Tuesday, October 13, 2009

Language barriers

1. Volume

You know how people make fun of tourists who go to a foreign country and don't speak the language, so they think that by speaking English loudly that will make everybody understand them?

I think they're onto something.

Or rather, the only way you can have somebody understand you in the first place is if they can hear you.

I've realized that part of my problem here is that when I'm unsure of what I'm saying, or feel like I'll make a mistake and sound funny, I'll speak more quietly. This, of course, makes matters worse, because whoever is listening to me can't really hear me well in the first place, won't understand what I'm saying, and then I'll sit there feeling stupid because I think I'm speaking so terribly that nobody can understand me.

2. Irregular verbs and respect for elders*

So these may not seem related, but I think they are the reason I sound like a 2-year-old when I speak Korean.

I was raised (as were, I imagine, most people of Korean descent) to be respectful towards your elders. Now, this doesn't mean I didn't do that whole rebelling-against-the-parents thing, but if my grandma tells me to do something, I'll do it. Even if it is something ridiculous like schlepping my laundry across the city on two different subway lines even though there is a washing machine in my boarding house about five feet from my room.

Part of this whole respect thing comes with an entirely different way of speaking. If there isn't a completely different verb involved ("eat" has a regular verb and an honorific verb), then there is a way of adding a whole bunch of "shee" sounds to what you are saying that makes it suitable for saying out loud in front of somebody older than you. This makes my brain hurt. I'm already having trouble with the gazillion different verb endings for different situations (polite formal, polite informal, plain, polite informal question, plain question, polite informal command, etc etc etc). If the verb stem happens to have that "shee" sound in it already then I'm really screwed. If the verb is irregular, I just want to pull my hair out. Yes, I can look up somewhere what it's supposed to be, but in the interest of conversing in a timely manner (and not carrying around my grammar book) I'll just guess. But then you most likely end up saying an entirely different verb, then your grandma, I mean, whoever you are talking to, misinterprets what you are saying and hilarity** ensues.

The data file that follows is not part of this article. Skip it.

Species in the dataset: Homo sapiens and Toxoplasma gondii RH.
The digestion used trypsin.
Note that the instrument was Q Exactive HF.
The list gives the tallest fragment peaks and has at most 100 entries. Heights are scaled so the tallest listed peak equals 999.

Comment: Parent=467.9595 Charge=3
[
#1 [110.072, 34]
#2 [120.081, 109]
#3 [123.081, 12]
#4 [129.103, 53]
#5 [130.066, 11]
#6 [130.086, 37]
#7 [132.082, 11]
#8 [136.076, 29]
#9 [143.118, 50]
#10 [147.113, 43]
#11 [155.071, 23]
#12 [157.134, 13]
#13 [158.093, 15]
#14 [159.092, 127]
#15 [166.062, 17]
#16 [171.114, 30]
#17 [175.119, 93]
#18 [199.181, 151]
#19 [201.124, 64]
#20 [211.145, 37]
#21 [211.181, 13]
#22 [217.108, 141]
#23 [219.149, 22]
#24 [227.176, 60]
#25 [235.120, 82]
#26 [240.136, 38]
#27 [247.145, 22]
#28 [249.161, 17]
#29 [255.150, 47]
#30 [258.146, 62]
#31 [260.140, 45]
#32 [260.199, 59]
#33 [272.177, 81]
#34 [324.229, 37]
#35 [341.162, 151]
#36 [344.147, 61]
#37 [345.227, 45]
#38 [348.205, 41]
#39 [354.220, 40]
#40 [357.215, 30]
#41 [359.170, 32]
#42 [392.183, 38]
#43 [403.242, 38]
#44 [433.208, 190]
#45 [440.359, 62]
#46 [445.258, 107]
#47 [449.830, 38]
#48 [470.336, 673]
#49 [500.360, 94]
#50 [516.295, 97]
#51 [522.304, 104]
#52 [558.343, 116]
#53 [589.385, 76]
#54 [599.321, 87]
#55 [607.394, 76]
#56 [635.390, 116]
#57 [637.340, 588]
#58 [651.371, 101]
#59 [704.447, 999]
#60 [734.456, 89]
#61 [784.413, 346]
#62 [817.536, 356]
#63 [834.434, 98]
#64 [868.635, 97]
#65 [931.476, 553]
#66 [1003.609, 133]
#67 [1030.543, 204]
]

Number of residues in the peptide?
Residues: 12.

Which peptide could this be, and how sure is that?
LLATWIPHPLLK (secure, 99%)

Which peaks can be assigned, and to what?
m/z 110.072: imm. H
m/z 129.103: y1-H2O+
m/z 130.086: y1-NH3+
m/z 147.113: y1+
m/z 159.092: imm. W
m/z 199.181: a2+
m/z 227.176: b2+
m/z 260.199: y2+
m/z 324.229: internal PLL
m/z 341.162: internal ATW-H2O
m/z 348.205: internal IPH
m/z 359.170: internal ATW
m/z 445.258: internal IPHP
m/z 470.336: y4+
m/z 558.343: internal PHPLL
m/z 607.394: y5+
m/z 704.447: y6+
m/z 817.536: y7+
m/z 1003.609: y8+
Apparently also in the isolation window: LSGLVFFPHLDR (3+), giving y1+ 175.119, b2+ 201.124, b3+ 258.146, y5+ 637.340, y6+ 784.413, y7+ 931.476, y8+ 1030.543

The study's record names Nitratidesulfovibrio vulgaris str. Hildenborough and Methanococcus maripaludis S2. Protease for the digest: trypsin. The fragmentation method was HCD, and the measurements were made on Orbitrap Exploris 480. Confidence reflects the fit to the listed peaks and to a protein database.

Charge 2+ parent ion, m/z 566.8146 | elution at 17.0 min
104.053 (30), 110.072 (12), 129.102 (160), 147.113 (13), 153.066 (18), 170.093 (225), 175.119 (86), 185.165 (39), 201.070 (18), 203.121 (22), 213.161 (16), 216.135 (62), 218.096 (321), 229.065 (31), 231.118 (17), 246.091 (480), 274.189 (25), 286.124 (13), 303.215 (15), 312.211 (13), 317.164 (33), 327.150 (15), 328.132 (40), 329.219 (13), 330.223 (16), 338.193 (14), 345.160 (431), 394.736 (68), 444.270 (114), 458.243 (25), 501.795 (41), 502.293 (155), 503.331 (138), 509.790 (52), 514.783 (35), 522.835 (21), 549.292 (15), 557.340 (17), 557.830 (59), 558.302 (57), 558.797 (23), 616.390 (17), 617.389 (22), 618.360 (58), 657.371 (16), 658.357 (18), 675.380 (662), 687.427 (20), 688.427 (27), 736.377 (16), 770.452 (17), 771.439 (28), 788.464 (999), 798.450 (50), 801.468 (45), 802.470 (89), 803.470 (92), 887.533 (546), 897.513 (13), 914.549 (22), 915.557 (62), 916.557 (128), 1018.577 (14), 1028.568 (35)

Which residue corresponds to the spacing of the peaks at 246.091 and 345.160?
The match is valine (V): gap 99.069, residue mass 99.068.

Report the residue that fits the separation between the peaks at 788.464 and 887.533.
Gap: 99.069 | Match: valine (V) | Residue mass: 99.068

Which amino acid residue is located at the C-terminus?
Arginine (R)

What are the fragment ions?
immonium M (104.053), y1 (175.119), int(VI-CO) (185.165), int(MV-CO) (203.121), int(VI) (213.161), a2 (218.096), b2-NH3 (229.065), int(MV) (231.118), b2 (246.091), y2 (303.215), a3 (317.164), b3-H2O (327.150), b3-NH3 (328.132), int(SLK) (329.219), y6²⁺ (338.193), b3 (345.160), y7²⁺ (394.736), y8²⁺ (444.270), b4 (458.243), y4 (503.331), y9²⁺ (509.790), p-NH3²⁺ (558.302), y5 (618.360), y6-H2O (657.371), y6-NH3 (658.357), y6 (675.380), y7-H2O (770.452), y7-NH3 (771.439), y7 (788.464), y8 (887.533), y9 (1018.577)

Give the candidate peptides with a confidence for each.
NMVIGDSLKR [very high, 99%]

3. Cultural bluntness***
Since I have been here, I've been told various things that acquaintances back home would NEVER think of saying, unless they happened to be rude or wanted to hurt my feelings on purpose. I'm trying to get used to it, but I kinda prefer not being told negative things about my appearance or age. I mean, there's nothing I can do about my age, and if I have a pimple I'm not going to slather tons of makeup on my face (thereby making the situation worse) just to make it easier for somebody else to look at me. I don't really consider pointing out what I already know helpful in that sense.

So my delicate American ego has definitely taken a few hits here, but since this bluntness falls under the "cultural differences" category it's not like I'm picking any fights with anybody or trying to change the way everybody observes things here. But if I happen to be having a bad day, there's only so much patience I can have without shutting down a little.

It's interesting trying to communicate like somebody with who you will always have cultural differences, and therefore, opportunities for miscommunication. Yes, there is something to be said for being in a new place and trying to adapt to its customs and culture. But I don't think this means you have to do or say things that you'd rather not do/say. Here are a few things that I don't think I'll be doing anytime soon just for the sake of that whole "when in rome..." thing:

1. Eating dog soup
2. Smoking
3. Telling people I don't know or have barely met that they've gained weight/should get married/are old/should get something or other on their face fixed.
4. Acquiring a boyfriend, calling him 오빠, then making him carry my purse
5. Watch TV on the subway (I got motion sickness the last time I tried that.)
6. Text-messaging while your teacher is talking during class

I don't mind if other people do these things (well, except for #6), I'm just probably not gonna get to these things while I'm here. And I'm pretty sure Koreans don't care if I do or don't do these things either.

I think the following things I'd like to keep doing but I'm not sure how well they'll fit in back home:

1. Crossing my arms to indicate No/FAIL/Can't
2. Making the peace sign in pictures
3. Spending hours (record so far: 3.5 hrs over dinner) just talking to a friend in a restaurant or cafe
4. Giving up your seat for an older person on the bus/subway without having to be guilted into it by a dirty look
5. Talking to older strangers who ask you questions because they need to know something, as opposed to ignoring those crazy guys on the MUNI trying to score a crack rock.

So these are just a few of the (very small) things that I am struggling with here. As you can see, it's not a big deal, and I'm managing to have a pretty awesome time.

*Respect for elders could also be categorized under opportunities rife with miscommunication.

**And by hilarity, I mean a HUGE kerfuffle.

***I'm not trying to make sweeping observations about Korean people here, it's just based on what I have personally experienced. In other words, n=7. The population of Seoul alone is over 10 million.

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